Their untiring zeal, their eloquence and perseverance undermined the stronghold of the Southern lords. Lincoln and his minions followed only when abolition had become a practical issue, recognized as such by all. About fifty years ago, a meteorlike idea made its appearance on the social horizon of the world, an idea so far-reaching, so revolutionary, so all-embracing as to spread terror in the hearts of tyrants everywhere. On the other hand, that idea was a harbinger of joy, of cheer, of hope to the millions. The pioneers knew the difficulties in their way, they knew the opposition, the persecution, the hardships that would meet them, but proud and unafraid they started on their march onward, ever onward.
Now that idea has become a popular slogan. Almost everyone is a Socialist today: the rich man, as well as his poor victim; the upholders of law and authority, as well as their unfortunate culprits; the freethinker, as well as the perpetuator of religious falsehoods; the fashionable lady, as well as the shirtwaist girl. Why not? Now that the truth of fifty years ago has become a lie, now that it has been clipped of all its youthful imagination, and been robbed of its vigor, its strength, its revolutionary ideal — why not?
Political cunning ever sings the praise of the mass: the poor majority, the outraged, the abused, the giant majority, if only it would follow us. Who has not heard this litany before? Who does not know this never-varying refrain of all politicians? That the mass bleeds, that it is being robbed and exploited, I know as well as our vote-baiters. But I insist that not the handful of parasites, but the mass itself is responsible for this horrible state of affairs.
It clings to its masters, loves the whip, and is the first to cry Crucify! Yet how long would authority and private property exist, if not for the willingness of the mass to become soldiers, policemen, jailers, and hangmen. The Socialist demagogues know that as well as I, but they maintain the myth of the virtues of the majority, because their very scheme of life means the perpetuation of power. And how could the latter be acquired without numbers? Yes, authority, coercion, and dependence rest on the mass, but never freedom or the free unfoldment of the individual, never the birth of a free society. Not because I do not feel with the oppressed, the disinherited of the earth; not because I do not know the shame, the horror, the indignity of the lives the people lead, do I repudiate the majority as a creative force for good.
Oh, no, no! But because I know so well that as a compact mass it has never stood for justice or equality. It has suppressed the human voice, subdued the human spirit, chained the human body. As a mass its aim has always been to make life uniform, gray, and monotonous as the desert. As a mass it will always be the annihilator of individuality, of free initiative, of originality. I wish not to concede anything to them, but to drill, divide, and break them up, and draw individuals out of them. The calamity are the masses. I do not wish any mass at all, but honest men only, lovely, sweet, accomplished women only.
In other words, the living, vital truth of social and economic well-being will become a reality only through the zeal, courage, the non-compromising determination of intelligent minorities, and not through the mass. To analyze the psychology of political violence is not only extremely difficult, but also very dangerous. The official site for the legendary Billie Holiday. Search the world's information, including webpages, images, videos and more. Our Public Domain Music Library has thousands of or earlier books, hymnals, periodicals, and sheet music.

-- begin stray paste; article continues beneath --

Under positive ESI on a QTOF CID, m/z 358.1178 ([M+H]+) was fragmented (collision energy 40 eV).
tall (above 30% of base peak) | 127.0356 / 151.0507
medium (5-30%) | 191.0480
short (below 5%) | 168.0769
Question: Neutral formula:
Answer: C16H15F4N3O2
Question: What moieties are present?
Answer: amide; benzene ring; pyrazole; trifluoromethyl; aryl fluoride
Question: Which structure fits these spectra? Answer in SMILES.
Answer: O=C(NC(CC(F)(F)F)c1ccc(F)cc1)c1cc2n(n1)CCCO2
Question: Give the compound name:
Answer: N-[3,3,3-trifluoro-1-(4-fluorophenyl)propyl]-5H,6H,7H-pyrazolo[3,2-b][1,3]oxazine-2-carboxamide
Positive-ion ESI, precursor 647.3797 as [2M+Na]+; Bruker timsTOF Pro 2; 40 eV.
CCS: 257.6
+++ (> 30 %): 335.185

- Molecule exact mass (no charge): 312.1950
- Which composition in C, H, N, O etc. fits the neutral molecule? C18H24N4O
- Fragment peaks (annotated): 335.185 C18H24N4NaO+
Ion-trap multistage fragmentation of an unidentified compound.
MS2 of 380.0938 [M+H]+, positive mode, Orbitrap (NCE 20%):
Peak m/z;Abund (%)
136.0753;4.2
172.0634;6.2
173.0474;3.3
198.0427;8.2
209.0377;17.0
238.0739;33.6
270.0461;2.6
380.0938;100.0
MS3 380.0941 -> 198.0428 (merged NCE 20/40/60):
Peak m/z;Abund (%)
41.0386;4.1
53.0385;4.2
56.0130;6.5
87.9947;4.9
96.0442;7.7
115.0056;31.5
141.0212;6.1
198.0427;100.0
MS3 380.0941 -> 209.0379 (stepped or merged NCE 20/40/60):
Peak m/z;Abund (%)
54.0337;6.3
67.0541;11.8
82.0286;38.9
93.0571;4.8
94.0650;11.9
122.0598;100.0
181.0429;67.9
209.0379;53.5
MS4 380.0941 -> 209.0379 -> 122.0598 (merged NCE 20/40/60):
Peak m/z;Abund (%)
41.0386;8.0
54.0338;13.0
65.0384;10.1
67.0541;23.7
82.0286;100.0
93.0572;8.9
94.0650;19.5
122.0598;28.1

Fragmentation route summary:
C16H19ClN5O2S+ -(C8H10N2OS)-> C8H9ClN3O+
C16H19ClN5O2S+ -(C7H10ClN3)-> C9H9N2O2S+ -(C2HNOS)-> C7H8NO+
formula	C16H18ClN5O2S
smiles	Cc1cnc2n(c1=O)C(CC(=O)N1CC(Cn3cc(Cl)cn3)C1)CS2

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Breaking news and analysis from TIME. The difference between 29 and 30 degrees is the same magnitude as the difference between 78 and 79 although I know I prefer the latter. Receive quotes from our writers and chat with your preferred writers within minutes! Bobb was born in Hackney, London. Join our communities, publish and share your ideas! It's a platform to ask questions and connect with people who contribute unique insights and quality answers. Whether you're looking for an extra special design for your invitations, announcements, or holiday greetings, we have plenty of premium unique designs for you to choose from. Aubrey Drake Graham born October 24, is a Canadian rapper, singer, songwriter, record producer, actor, and entrepreneur.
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Cast — Fabulous French Dialogue 5. Graphic novel star Kazu Kibuishi creates a world of terrible, man-eating demons, a mechanical rabbit, a talking fox, a giant robotand two ordinary children on a mission. A sequel to "Worthy is the Lamb". By clicking or navigating the site, you agree to allow our collection of information on and off Facebook through cookies. The song also landed inside the top 10 of the rap chart. Reddit is a network of communities based on people's interests. It was released along with the film on October 5, Design and create your own custom t-shirts and hoodies on demand. Musical The official source for Daywind Accompaniment Tracks.
Fall The Smell Of Mushroom It was a cylinder of lime heated by an incandescence flame and placed behind a lens or in front of a reflector. It was released on October 5, , by Interscope Records. Home of Entrepreneur magazine. Darwin loved bowling and sports.The brute was suddenly transformed into a gentleman, exerting himself to excuse his shameful behavior on the previous occasion. That leads me to another discovery made A Dolls House By Henrik Ibsen Essay many years of public activity. That the mass bleeds, that it is being robbed and exploited, I know as well as our vote-baiters. The A Dolls House By Henrik Ibsen Essay Feminist Legal Theory a play, especially one's A Dolls House By Henrik Ibsen Essay success, is somewhat like pushing A Dolls House By Henrik Ibsen Essay a door which suddenly opens from the other side. Second, Anarchism stands for A Dolls House By Henrik Ibsen Essay and destruction, hence it must be repudiated as vile and dangerous. What would A Dolls House By Henrik Ibsen Essay like the power to do? Real wealth consists in things of utility and beauty, in things that A Dolls House By Henrik Ibsen Essay to create A Dolls House By Henrik Ibsen Essay, beautiful bodies Anne Bradstreet: Poem Analysis surroundings inspiring to live in.